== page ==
Convocation 2008

The following guidelines and recommendations are based on a presentation by Katie Phillips and Randy Lavender titled “Strategies for Teaching Millennial Students.” The presentation introduced concepts and conclusions from current research in educational psychology, including an original study conducted in the Foundation Program at Otis. The guidelines and recommendations offered here reflect the presenters’ shared belief that to teach effectively today we must teach more than the technical content of our courses; we must also teach with an understanding of students’ multiple intelligences, cognitive development, and motivation. In other words, we must teach to the whole student.

From Katie Phillips:

Changing Students’ Mindsets

Having a simple classroom chat with students about new findings related to intelligence and talent often serves to motivate students.

Research shows that talent and intelligence are not fixed at birth, but can be developed and enhanced.

This is good news for any of us who have struggled to learn a new skill. If you persist, you can learn almost anything.

Research also tells us that if you feel that your intelligence or talent is very high you may be less motivated to continue developing your abilities. Often high functioning people are afraid to take risks or work really hard for fear of losing their high status.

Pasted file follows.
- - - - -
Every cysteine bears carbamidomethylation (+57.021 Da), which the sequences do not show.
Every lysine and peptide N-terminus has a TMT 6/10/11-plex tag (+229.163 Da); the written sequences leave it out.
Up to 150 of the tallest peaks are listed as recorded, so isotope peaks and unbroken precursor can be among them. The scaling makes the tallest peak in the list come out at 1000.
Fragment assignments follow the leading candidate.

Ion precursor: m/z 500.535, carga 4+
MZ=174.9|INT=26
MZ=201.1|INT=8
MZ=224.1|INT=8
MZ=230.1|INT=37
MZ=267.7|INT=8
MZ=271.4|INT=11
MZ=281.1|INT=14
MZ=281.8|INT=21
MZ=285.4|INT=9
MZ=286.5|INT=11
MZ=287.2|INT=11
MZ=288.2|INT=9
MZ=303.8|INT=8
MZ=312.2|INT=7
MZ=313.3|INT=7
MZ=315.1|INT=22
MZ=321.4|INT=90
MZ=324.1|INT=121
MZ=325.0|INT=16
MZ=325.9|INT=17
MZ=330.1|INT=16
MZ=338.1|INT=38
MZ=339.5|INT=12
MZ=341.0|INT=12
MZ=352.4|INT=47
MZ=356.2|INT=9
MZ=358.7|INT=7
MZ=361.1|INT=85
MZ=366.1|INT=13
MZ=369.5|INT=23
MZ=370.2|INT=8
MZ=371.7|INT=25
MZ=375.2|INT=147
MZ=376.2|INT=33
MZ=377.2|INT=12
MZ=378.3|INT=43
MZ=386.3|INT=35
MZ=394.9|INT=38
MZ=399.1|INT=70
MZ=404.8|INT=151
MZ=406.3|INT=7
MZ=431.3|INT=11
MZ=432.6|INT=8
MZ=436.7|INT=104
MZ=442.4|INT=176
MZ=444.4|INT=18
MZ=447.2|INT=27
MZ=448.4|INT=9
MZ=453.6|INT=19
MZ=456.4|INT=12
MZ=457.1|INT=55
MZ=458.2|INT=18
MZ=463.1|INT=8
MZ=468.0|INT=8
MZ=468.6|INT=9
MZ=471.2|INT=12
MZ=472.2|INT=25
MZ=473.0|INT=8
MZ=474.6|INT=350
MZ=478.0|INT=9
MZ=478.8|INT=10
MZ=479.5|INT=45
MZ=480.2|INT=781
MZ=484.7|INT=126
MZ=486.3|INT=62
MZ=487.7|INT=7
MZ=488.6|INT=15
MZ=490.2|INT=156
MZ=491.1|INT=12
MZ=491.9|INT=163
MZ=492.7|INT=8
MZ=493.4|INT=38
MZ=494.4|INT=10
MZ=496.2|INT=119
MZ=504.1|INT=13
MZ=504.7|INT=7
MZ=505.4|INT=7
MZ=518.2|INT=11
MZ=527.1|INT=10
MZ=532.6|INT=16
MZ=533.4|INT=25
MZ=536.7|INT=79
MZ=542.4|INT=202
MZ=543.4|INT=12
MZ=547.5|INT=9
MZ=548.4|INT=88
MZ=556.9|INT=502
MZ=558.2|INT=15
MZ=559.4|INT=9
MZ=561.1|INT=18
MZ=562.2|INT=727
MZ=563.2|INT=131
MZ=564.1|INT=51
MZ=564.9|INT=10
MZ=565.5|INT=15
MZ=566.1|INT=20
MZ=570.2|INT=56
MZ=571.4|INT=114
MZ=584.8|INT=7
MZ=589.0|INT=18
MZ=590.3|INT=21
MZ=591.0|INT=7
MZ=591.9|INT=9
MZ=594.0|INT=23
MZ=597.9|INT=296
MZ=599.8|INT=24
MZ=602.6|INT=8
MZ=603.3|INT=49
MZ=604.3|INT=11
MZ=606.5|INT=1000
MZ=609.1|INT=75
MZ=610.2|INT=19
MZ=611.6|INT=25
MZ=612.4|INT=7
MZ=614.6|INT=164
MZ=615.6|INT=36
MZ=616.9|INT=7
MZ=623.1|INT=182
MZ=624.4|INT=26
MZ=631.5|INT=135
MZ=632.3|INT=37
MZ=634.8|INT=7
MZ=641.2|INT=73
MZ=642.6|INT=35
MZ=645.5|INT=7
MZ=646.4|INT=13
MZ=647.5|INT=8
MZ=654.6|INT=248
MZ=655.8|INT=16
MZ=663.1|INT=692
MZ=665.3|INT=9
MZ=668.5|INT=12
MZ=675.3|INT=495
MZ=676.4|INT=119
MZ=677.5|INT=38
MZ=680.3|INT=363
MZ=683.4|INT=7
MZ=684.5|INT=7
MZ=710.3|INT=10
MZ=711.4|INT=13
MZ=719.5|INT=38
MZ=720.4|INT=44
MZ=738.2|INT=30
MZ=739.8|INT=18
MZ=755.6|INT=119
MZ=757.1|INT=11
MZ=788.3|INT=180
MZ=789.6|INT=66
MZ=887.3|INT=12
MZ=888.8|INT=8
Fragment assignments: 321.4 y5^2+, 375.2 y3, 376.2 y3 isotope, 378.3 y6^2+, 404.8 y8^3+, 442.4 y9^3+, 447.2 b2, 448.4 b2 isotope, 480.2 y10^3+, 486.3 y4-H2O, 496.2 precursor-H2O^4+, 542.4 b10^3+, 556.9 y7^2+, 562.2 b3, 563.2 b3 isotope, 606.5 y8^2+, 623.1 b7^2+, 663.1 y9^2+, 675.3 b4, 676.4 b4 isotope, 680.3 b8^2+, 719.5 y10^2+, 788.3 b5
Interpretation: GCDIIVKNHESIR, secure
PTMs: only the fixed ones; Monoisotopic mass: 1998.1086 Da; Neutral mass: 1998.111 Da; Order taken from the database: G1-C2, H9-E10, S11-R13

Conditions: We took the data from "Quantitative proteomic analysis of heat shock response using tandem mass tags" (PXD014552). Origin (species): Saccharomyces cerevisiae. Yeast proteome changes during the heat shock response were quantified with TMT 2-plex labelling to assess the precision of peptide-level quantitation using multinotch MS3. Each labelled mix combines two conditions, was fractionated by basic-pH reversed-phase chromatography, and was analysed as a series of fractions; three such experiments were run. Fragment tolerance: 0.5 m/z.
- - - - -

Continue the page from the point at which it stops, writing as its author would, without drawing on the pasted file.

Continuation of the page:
Carol Dweck, a Stanford psychologist, suggests that relying too much on innate talent may be stifling.

If you believe that your intelligence or talent is fixed, whether high or low, you have what Dweck calls a “fixed mindset.” If you believe that intelligence or talent can be developed through rising to challenges, working hard, and learning from mistakes you have a “growth mindset.”

People with a growth mindset persevere, are resilient, and motivated. Talking to students openly about their beliefs related to intelligence, talent, and learning can help them become more engaged.


Dweck, C.S. (2007). Boosting Achievement With Messages That Motivate. Education Canada, Vol. 47, No. 2, Spring, 6-10.
Sternberg, R.J. (2004). Wisdom, Intelligence, and Creativity Synthesized. Cambridge, UK: Cambridge University Press.

From Randy Lavender:

Recommendations for College Art/Design Teachers

Teaching to Enhance Academic Control

As Part of Course Content:

By means of:

Openly discuss LC/PAC in classes

-Including in course syllabi

-Presenting topic early in term

-Soliciting student input

Role model internality for students

-Sharing professional experiences

-Thorough in-class demonstrations

-Disclosing problem-solving processes

Reinforce responsibility-taking

-Teaching responsibility-taking behaviors

-Rewarding successes with grades/credit

-Reviewing responsibility-taking frequently

Support student learning communities

-Structuring curriculum accordingly

-Enrolling students in common courses

-Collaborating with shared faculty

Acknowledge and disarm the effort dilemma

-Explaining the role of effort in success

-Informing students of your awareness

-Crediting efforts that elevate outcomes

Practice pre-critique

-Encouraging strengths prior to grading

-Suggesting reworking prior to grading

-Assessing work prior to grading

Foster students’ problem-finding skills

-Prompting individual responses

-Constraining for student success

-Reinforcing inventiveness/originality